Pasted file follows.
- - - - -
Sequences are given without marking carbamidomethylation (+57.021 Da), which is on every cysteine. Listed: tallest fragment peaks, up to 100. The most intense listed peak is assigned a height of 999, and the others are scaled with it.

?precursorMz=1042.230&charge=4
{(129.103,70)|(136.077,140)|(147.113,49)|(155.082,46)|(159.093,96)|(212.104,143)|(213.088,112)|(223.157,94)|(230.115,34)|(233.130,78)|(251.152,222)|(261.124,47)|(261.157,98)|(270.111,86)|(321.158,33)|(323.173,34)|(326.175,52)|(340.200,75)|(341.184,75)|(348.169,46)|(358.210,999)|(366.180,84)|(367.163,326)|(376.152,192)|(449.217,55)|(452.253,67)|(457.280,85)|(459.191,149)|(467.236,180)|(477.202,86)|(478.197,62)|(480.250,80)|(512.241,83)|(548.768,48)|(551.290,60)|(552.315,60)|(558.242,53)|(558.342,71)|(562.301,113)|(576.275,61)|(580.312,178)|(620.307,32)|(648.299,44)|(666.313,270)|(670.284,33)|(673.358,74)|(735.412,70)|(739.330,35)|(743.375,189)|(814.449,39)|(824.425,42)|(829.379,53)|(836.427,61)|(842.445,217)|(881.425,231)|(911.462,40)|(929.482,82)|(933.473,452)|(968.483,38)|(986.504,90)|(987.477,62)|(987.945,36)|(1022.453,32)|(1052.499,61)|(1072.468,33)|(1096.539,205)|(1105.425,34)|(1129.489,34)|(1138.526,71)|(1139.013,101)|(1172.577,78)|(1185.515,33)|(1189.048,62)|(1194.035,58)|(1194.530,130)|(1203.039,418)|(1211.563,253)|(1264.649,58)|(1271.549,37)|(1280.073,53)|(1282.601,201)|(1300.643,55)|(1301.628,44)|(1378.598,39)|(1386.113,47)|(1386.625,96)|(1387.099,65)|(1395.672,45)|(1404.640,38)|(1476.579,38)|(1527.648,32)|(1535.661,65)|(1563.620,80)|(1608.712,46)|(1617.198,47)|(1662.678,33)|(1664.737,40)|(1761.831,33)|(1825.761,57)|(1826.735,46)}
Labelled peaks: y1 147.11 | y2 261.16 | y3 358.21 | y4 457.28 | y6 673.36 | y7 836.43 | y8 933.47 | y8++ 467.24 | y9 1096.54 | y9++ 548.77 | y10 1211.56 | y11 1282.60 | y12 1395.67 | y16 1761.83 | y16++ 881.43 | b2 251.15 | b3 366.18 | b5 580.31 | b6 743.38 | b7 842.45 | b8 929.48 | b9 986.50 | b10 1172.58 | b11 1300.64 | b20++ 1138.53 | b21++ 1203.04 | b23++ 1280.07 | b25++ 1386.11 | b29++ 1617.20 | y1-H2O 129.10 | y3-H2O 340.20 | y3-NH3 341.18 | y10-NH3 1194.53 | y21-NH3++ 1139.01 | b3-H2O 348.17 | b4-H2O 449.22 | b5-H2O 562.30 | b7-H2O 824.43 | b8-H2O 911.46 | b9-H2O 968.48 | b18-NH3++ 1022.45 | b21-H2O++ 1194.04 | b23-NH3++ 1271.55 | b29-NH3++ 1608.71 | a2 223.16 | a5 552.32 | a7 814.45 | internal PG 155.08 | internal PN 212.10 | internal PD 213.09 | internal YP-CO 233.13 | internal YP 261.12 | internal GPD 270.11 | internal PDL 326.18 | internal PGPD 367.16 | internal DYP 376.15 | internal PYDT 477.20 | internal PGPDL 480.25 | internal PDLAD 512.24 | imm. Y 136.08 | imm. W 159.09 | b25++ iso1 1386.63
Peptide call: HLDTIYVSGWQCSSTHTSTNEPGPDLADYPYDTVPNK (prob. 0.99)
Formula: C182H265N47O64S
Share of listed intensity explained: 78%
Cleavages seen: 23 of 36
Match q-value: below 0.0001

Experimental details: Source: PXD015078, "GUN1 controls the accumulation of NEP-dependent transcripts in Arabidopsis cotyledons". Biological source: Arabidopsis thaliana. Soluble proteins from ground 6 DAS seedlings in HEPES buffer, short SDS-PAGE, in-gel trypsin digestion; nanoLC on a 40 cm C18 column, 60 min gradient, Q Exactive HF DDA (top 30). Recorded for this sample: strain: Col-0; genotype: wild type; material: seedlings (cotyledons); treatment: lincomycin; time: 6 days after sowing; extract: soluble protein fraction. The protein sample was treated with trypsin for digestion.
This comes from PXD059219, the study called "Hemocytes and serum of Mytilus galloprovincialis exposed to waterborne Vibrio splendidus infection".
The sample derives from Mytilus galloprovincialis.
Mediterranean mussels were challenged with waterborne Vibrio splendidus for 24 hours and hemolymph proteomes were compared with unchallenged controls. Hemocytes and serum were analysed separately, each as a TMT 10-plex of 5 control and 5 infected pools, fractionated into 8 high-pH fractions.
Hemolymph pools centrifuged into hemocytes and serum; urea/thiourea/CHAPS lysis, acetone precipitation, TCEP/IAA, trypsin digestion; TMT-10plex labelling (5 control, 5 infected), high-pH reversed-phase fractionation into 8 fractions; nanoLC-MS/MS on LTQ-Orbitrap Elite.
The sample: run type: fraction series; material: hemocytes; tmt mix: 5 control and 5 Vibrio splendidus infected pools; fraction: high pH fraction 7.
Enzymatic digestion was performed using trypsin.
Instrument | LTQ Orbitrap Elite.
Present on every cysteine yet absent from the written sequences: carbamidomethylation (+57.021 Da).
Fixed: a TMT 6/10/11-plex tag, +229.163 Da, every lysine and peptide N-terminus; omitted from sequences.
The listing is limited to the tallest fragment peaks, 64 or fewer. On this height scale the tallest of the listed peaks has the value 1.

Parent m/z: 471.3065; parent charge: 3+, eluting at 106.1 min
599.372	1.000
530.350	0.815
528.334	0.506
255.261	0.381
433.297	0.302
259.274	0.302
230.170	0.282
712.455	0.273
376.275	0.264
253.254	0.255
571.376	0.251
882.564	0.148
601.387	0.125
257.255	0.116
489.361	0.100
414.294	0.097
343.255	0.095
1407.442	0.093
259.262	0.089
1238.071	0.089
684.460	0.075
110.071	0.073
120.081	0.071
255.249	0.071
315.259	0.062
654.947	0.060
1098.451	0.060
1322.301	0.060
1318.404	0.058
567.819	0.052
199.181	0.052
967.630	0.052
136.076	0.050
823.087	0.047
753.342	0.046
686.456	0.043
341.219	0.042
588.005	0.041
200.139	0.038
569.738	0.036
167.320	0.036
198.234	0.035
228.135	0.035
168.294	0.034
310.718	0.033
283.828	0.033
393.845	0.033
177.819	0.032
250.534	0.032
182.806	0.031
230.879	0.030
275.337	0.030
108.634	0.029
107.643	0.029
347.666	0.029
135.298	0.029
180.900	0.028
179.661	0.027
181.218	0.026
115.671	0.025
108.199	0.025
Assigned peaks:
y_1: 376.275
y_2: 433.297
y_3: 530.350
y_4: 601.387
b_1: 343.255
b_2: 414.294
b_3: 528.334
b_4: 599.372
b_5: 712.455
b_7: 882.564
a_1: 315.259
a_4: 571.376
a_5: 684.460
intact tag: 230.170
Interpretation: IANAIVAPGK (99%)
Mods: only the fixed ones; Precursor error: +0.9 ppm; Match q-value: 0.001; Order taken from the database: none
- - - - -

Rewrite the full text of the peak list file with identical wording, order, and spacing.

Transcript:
Sequences are given without marking carbamidomethylation (+57.021 Da), which is on every cysteine. Listed: tallest fragment peaks, up to 100. The most intense listed peak is assigned a height of 999, and the others are scaled with it.

?precursorMz=1042.230&charge=4
{(129.103,70)|(136.077,140)|(147.113,49)|(155.082,46)|(159.093,96)|(212.104,143)|(213.088,112)|(223.157,94)|(230.115,34)|(233.130,78)|(251.152,222)|(261.124,47)|(261.157,98)|(270.111,86)|(321.158,33)|(323.173,34)|(326.175,52)|(340.200,75)|(341.184,75)|(348.169,46)|(358.210,999)|(366.180,84)|(367.163,326)|(376.152,192)|(449.217,55)|(452.253,67)|(457.280,85)|(459.191,149)|(467.236,180)|(477.202,86)|(478.197,62)|(480.250,80)|(512.241,83)|(548.768,48)|(551.290,60)|(552.315,60)|(558.242,53)|(558.342,71)|(562.301,113)|(576.275,61)|(580.312,178)|(620.307,32)|(648.299,44)|(666.313,270)|(670.284,33)|(673.358,74)|(735.412,70)|(739.330,35)|(743.375,189)|(814.449,39)|(824.425,42)|(829.379,53)|(836.427,61)|(842.445,217)|(881.425,231)|(911.462,40)|(929.482,82)|(933.473,452)|(968.483,38)|(986.504,90)|(987.477,62)|(987.945,36)|(1022.453,32)|(1052.499,61)|(1072.468,33)|(1096.539,205)|(1105.425,34)|(1129.489,34)|(1138.526,71)|(1139.013,101)|(1172.577,78)|(1185.515,33)|(1189.048,62)|(1194.035,58)|(1194.530,130)|(1203.039,418)|(1211.563,253)|(1264.649,58)|(1271.549,37)|(1280.073,53)|(1282.601,201)|(1300.643,55)|(1301.628,44)|(1378.598,39)|(1386.113,47)|(1386.625,96)|(1387.099,65)|(1395.672,45)|(1404.640,38)|(1476.579,38)|(1527.648,32)|(1535.661,65)|(1563.620,80)|(1608.712,46)|(1617.198,47)|(1662.678,33)|(1664.737,40)|(1761.831,33)|(1825.761,57)|(1826.735,46)}
Labelled peaks: y1 147.11 | y2 261.16 | y3 358.21 | y4 457.28 | y6 673.36 | y7 836.43 | y8 933.47 | y8++ 467.24 | y9 1096.54 | y9++ 548.77 | y10 1211.56 | y11 1282.60 | y12 1395.67 | y16 1761.83 | y16++ 881.43 | b2 251.15 | b3 366.18 | b5 580.31 | b6 743.38 | b7 842.45 | b8 929.48 | b9 986.50 | b10 1172.58 | b11 1300.64 | b20++ 1138.53 | b21++ 1203.04 | b23++ 1280.07 | b25++ 1386.11 | b29++ 1617.20 | y1-H2O 129.10 | y3-H2O 340.20 | y3-NH3 341.18 | y10-NH3 1194.53 | y21-NH3++ 1139.01 | b3-H2O 348.17 | b4-H2O 449.22 | b5-H2O 562.30 | b7-H2O 824.43 | b8-H2O 911.46 | b9-H2O 968.48 | b18-NH3++ 1022.45 | b21-H2O++ 1194.04 | b23-NH3++ 1271.55 | b29-NH3++ 1608.71 | a2 223.16 | a5 552.32 | a7 814.45 | internal PG 155.08 | internal PN 212.10 | internal PD 213.09 | internal YP-CO 233.13 | internal YP 261.12 | internal GPD 270.11 | internal PDL 326.18 | internal PGPD 367.16 | internal DYP 376.15 | internal PYDT 477.20 | internal PGPDL 480.25 | internal PDLAD 512.24 | imm. Y 136.08 | imm. W 159.09 | b25++ iso1 1386.63
Peptide call: HLDTIYVSGWQCSSTHTSTNEPGPDLADYPYDTVPNK (prob. 0.99)
Formula: C182H265N47O64S
Share of listed intensity explained: 78%
Cleavages seen: 23 of 36
Match q-value: below 0.0001

Experimental details: Source: PXD015078, "GUN1 controls the accumulation of NEP-dependent transcripts in Arabidopsis cotyledons". Biological source: Arabidopsis thaliana. Soluble proteins from ground 6 DAS seedlings in HEPES buffer, short SDS-PAGE, in-gel trypsin digestion; nanoLC on a 40 cm C18 column, 60 min gradient, Q Exactive HF DDA (top 30). Recorded for this sample: strain: Col-0; genotype: wild type; material: seedlings (cotyledons); treatment: lincomycin; time: 6 days after sowing; extract: soluble protein fraction. The protein sample was treated with trypsin for digestion.
This comes from PXD059219, the study called "Hemocytes and serum of Mytilus galloprovincialis exposed to waterborne Vibrio splendidus infection".
The sample derives from Mytilus galloprovincialis.
Mediterranean mussels were challenged with waterborne Vibrio splendidus for 24 hours and hemolymph proteomes were compared with unchallenged controls. Hemocytes and serum were analysed separately, each as a TMT 10-plex of 5 control and 5 infected pools, fractionated into 8 high-pH fractions.
Hemolymph pools centrifuged into hemocytes and serum; urea/thiourea/CHAPS lysis, acetone precipitation, TCEP/IAA, trypsin digestion; TMT-10plex labelling (5 control, 5 infected), high-pH reversed-phase fractionation into 8 fractions; nanoLC-MS/MS on LTQ-Orbitrap Elite.
The sample: run type: fraction series; material: hemocytes; tmt mix: 5 control and 5 Vibrio splendidus infected pools; fraction: high pH fraction 7.
Enzymatic digestion was performed using trypsin.
Instrument | LTQ Orbitrap Elite.
Present on every cysteine yet absent from the written sequences: carbamidomethylation (+57.021 Da).
Fixed: a TMT 6/10/11-plex tag, +229.163 Da, every lysine and peptide N-terminus; omitted from sequences.
The listing is limited to the tallest fragment peaks, 64 or fewer. On this height scale the tallest of the listed peaks has the value 1.

Parent m/z: 471.3065; parent charge: 3+, eluting at 106.1 min
599.372	1.000
530.350	0.815
528.334	0.506
255.261	0.381
433.297	0.302
259.274	0.302
230.170	0.282
712.455	0.273
376.275	0.264
253.254	0.255
571.376	0.251
882.564	0.148
601.387	0.125
257.255	0.116
489.361	0.100
414.294	0.097
343.255	0.095
1407.442	0.093
259.262	0.089
1238.071	0.089
684.460	0.075
110.071	0.073
120.081	0.071
255.249	0.071
315.259	0.062
654.947	0.060
1098.451	0.060
1322.301	0.060
1318.404	0.058
567.819	0.052
199.181	0.052
967.630	0.052
136.076	0.050
823.087	0.047
753.342	0.046
686.456	0.043
341.219	0.042
588.005	0.041
200.139	0.038
569.738	0.036
167.320	0.036
198.234	0.035
228.135	0.035
168.294	0.034
310.718	0.033
283.828	0.033
393.845	0.033
177.819	0.032
250.534	0.032
182.806	0.031
230.879	0.030
275.337	0.030
108.634	0.029
107.643	0.029
347.666	0.029
135.298	0.029
180.900	0.028
179.661	0.027
181.218	0.026
115.671	0.025
108.199	0.025
Assigned peaks:
y_1: 376.275
y_2: 433.297
y_3: 530.350
y_4: 601.387
b_1: 343.255
b_2: 414.294
b_3: 528.334
b_4: 599.372
b_5: 712.455
b_7: 882.564
a_1: 315.259
a_4: 571.376
a_5: 684.460
intact tag: 230.170
Interpretation: IANAIVAPGK (99%)
Mods: only the fixed ones; Precursor error: +0.9 ppm; Match q-value: 0.001; Order taken from the database: none